• Transition to an informed consent (i.e., expectation management) conversation as an extension of your desire to care for them well.

To put flesh on this outline, imagine a church member comes to you after service and begins to talk about a life struggle. Here is what your response might sound like:

Initially it sounds like listening until the person is (a) satisfied they have described their situation and (b) made a request for how they would like you to help.

If, while listening, this church member just wants you to pray for them, you would pray. If that feels incomplete, ask if they would like to talk further.

“Thank you for being willing to share this with me. Too many people hurt alone and in silence. When they do, it feels like God is distant from their pain. I wish more people invited their church to care for them like you are doing. If it’s okay with you, let’s set a time to meet this week when we can talk more and discern what resources in our church or community might be the best fit to help you.”

The closing sentence in this sample statement sets the expectation that the first meeting will be focused on assessing the situation and identifying best-fit resources to care for them. Additional informed consent can be provided during this first meeting if it is determined that formal, pastoral counseling is a good fit.

This brings us to one final question in this lesson, “How do I know if I’m a good fit for their needs? How do I make a decision about whether my level of competence would allow me to provide quality pastoral counseling?”

We’ll answer this question in two ways. First, I will give you a simple litmus test question that serves as a subjective, intuitive gauge. Second, I will give you a point-based chart to provide a more objective framework for this decision.

Here is a simple question, “Do you know the next question to ask and why you would ask it?” If you feel lost in how to direct the conversation, then your level of competence for their struggle is that of a friend rather than a counselor. That’s still an immensely valuable role.

If you want a more objective gauge, consider the chart from Garrett Higbee’s book Uncommon Community (page 51; modified and adapted):



5 10

Wisdom Issue

Moderate Conflict


Mild Stress

Distressed but Functioning

Stronghold Sin

Everyday Problems More Complex Issues

Significant Suffering






Sees Sin

Blame Shifts


Makes Excuses


Highly Teachable

Moderately Teachable

Denial – Not Teachable





Close to Family

Some Family Support

Estranged from Family

Intimate and Accountable

Few Friends

No Friends

Vulnerable in Small Group Somewhat Open in Small Group

Isolated – Not in Small Group

The three rows in this chart define three areas of assessment: (a) the severity of the life struggle, (b) the level of ownership over key choices, and (c) the degree of social support in the individual’s life.

The three columns provide descriptions that indicate a growing degree of concern: (a) the one point column describes things a mature Christian friend should be able to assist with, (b) the five point column describes things for which it would be preferable to have a pastor come alongside that mature Christian friend, and (c) the ten point column describes situations for which the advisement of an experienced counselor would help the pastor and friend.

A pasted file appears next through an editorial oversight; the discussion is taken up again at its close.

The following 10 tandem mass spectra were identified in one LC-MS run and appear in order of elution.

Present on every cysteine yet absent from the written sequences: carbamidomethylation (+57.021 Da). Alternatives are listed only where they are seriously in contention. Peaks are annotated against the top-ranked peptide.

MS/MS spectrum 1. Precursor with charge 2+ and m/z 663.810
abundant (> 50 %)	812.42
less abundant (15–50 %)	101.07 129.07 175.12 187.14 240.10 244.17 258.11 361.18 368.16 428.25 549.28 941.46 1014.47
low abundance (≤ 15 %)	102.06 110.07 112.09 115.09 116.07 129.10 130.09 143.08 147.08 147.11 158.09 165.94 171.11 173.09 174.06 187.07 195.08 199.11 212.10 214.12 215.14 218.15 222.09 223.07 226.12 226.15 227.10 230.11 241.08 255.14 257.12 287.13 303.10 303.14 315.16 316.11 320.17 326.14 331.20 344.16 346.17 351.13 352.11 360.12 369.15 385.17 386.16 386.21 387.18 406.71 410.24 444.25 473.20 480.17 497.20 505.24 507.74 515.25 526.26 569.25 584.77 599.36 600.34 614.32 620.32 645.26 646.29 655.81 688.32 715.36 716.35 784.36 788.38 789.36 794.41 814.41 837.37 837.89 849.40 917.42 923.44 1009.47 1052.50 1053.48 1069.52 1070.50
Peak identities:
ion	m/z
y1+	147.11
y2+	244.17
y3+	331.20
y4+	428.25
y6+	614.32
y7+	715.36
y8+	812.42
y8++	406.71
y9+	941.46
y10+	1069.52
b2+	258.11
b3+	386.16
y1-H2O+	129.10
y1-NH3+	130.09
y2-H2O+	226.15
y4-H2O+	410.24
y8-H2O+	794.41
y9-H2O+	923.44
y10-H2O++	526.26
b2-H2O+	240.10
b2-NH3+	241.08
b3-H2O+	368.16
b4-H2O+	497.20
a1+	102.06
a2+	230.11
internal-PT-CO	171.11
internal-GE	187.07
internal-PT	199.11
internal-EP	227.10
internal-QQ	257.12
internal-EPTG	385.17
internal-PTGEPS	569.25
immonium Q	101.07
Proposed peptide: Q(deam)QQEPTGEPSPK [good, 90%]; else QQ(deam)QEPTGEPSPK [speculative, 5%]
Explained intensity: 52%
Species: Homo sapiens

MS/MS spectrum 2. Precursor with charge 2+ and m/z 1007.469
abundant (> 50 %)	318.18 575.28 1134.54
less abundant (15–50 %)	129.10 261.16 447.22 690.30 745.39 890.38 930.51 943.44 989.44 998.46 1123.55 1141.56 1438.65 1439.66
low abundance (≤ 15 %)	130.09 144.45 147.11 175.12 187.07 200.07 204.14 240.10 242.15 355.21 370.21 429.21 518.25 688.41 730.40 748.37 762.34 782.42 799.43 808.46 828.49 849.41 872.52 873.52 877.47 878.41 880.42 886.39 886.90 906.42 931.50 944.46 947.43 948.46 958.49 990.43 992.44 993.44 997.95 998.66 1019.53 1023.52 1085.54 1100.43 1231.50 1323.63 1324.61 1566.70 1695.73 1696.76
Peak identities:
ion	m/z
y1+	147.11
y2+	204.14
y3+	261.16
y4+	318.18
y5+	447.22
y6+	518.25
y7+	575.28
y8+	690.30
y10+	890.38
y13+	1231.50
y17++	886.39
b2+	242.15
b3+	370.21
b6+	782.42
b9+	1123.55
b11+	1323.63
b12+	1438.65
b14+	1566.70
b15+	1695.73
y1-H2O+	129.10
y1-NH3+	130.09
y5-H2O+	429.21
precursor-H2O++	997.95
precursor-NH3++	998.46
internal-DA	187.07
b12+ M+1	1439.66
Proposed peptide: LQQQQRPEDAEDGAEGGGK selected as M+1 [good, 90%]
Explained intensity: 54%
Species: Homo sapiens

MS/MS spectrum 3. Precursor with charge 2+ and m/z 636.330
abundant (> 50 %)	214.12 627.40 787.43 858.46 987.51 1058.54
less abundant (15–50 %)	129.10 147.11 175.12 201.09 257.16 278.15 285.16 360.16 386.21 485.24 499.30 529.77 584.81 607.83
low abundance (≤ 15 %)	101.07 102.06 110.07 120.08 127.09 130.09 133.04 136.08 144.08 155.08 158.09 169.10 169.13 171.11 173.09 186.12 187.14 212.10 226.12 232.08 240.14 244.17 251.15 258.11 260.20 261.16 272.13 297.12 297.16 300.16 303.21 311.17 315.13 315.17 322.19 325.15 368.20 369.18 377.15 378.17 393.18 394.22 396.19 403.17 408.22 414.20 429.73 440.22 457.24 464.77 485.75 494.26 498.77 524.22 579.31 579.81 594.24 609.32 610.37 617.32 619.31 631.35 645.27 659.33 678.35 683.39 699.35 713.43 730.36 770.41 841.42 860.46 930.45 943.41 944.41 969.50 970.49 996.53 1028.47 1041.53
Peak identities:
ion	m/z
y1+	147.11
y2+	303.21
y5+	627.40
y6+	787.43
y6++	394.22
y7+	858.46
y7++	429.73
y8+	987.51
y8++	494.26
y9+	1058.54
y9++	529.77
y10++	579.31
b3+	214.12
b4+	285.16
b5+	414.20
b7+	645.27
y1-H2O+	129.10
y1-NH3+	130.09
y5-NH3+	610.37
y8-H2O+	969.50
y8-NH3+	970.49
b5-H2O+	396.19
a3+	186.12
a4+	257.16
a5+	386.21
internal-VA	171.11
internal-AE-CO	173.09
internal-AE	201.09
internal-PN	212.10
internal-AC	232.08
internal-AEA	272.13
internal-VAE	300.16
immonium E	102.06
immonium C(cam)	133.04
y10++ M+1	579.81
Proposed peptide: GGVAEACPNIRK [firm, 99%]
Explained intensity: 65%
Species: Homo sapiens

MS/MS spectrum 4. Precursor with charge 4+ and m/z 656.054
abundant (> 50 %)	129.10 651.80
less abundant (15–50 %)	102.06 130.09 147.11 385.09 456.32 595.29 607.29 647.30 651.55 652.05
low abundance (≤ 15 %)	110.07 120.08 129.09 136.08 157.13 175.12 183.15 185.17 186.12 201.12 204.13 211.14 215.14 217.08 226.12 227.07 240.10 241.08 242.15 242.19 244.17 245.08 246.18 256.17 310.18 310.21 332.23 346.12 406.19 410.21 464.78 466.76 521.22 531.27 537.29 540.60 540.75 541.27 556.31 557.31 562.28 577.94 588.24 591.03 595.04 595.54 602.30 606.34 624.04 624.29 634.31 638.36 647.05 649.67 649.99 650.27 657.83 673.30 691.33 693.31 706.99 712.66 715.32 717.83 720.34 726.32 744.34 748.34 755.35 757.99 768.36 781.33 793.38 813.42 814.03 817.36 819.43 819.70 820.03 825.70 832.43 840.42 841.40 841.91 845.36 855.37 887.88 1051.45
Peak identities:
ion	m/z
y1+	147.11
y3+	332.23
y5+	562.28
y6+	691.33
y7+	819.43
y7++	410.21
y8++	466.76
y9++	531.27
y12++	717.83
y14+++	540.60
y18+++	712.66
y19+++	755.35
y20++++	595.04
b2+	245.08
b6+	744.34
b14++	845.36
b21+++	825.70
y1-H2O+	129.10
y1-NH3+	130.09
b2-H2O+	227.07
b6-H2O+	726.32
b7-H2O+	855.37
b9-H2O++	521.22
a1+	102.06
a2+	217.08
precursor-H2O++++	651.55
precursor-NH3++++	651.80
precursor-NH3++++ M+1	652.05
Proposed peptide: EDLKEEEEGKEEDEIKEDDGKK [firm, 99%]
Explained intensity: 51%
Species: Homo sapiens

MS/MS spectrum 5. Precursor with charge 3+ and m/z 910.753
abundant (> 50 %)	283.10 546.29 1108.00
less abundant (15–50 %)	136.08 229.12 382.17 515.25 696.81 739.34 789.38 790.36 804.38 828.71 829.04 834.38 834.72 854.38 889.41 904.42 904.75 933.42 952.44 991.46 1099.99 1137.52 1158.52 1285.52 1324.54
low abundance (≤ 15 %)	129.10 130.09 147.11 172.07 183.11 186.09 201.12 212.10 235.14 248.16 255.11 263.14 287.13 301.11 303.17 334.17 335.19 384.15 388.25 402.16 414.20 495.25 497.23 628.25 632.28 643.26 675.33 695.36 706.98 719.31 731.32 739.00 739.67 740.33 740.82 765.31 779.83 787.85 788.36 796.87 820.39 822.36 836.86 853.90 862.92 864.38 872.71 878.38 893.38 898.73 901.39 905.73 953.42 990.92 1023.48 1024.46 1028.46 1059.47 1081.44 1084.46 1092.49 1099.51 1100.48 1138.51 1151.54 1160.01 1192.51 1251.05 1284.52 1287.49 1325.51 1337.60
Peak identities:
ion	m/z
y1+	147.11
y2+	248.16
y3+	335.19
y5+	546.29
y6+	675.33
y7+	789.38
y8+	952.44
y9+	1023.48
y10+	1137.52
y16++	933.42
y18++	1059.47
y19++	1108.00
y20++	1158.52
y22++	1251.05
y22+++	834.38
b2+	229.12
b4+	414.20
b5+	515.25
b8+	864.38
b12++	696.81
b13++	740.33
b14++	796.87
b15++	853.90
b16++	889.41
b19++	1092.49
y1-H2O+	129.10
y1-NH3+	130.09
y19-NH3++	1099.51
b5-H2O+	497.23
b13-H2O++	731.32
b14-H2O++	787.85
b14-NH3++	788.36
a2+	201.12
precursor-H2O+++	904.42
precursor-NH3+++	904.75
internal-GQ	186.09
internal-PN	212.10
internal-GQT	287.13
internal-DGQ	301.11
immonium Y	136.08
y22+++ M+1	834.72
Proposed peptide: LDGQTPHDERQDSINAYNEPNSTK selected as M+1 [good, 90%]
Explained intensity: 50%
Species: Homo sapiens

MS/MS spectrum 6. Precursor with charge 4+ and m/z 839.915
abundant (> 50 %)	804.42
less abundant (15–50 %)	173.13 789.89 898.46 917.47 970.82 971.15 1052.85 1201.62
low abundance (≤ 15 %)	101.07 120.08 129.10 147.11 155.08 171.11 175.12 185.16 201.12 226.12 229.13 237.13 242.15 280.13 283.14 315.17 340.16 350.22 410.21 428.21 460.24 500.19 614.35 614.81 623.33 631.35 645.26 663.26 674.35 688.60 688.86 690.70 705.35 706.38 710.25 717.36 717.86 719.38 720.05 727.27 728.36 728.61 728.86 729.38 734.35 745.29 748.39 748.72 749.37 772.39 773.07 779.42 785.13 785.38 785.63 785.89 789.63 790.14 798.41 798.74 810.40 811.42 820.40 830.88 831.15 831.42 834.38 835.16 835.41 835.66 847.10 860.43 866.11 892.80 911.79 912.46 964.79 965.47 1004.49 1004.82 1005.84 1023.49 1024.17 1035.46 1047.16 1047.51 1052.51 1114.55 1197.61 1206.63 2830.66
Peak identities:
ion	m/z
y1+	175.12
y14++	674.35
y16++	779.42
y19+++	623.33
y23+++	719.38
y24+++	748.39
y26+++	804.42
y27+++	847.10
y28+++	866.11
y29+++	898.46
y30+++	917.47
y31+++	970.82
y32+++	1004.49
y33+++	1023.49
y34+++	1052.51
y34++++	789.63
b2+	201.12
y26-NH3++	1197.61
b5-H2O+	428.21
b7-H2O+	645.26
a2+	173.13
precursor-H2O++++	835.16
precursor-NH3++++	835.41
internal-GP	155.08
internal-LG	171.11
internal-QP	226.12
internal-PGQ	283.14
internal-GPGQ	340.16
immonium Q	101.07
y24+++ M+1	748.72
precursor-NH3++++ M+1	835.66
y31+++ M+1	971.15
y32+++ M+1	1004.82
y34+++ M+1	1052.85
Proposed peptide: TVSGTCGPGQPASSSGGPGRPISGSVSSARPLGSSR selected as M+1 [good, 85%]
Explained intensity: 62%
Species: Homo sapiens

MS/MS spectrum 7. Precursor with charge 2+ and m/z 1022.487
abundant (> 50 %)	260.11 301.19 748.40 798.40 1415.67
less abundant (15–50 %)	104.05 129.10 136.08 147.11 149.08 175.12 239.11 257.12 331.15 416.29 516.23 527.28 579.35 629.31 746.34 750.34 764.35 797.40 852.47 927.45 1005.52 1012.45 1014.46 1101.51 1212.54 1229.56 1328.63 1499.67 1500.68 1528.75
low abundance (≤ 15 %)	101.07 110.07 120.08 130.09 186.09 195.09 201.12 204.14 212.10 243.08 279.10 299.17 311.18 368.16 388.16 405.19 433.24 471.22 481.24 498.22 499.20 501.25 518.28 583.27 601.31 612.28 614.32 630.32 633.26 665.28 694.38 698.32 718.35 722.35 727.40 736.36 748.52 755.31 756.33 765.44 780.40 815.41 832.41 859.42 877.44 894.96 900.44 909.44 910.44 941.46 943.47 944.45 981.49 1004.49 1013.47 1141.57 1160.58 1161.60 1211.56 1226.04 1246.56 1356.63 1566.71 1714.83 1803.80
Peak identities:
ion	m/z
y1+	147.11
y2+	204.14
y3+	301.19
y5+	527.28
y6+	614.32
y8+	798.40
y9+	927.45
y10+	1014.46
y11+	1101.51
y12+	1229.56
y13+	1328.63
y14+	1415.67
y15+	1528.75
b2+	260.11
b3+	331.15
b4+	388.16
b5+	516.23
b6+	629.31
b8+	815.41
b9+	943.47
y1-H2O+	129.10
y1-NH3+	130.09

Garrett Higbee provides the following scoring system for this chart (page 51; modified and adapted):

  • 3-9 Points: The peer-support care of a good friend or small group should be adequate
  • 10-21 Points: Adding pastoral consultation and counseling is advised
  • 22-30 Points: Adding the perspective of an experienced counselor is recommended

The transition from column one to column two is when one member in your church says to another, hurting member, “I am grateful to get to walk with you through this hardship. I want to make sure we benefit from all our church has to offer. Can we also talk with our pastor about this to get his input?”

The transition from column two to column three is when you, as pastor, would say something like, “I can tell why this has been challenging. It’s not immediately clear to me either how to best respond. I appreciate your trust in talking to me. I think our care for you, as a church, would be enhanced if you spoke with an experienced counselor, so that we are sure we are not missing something as we walk alongside you.”

It is important to remember that making a referral is not a “hand off” but “adding a member to the care team.” You are not outsourcing pastoral care but getting another set of more experienced eyes on the situation. You continue to provide pastoral care, just with greater confidence that important elements in this person’s care is not being overlooked.

Hopefully, knowing when, why, and how to have the conversation covered in this lesson will allow you to engage with the rest of this tutorial on pastoral counseling with greater freedom. When we realized that we don’t have to be good at everything to be a good pastor, it frees us up to fulfill with excellence those that we are equipped to do.

When we realized that we don’t have to be good at everything to be a good pastor, it frees us up to fulfill with excellence those that we are equipped to do. Click To Tweet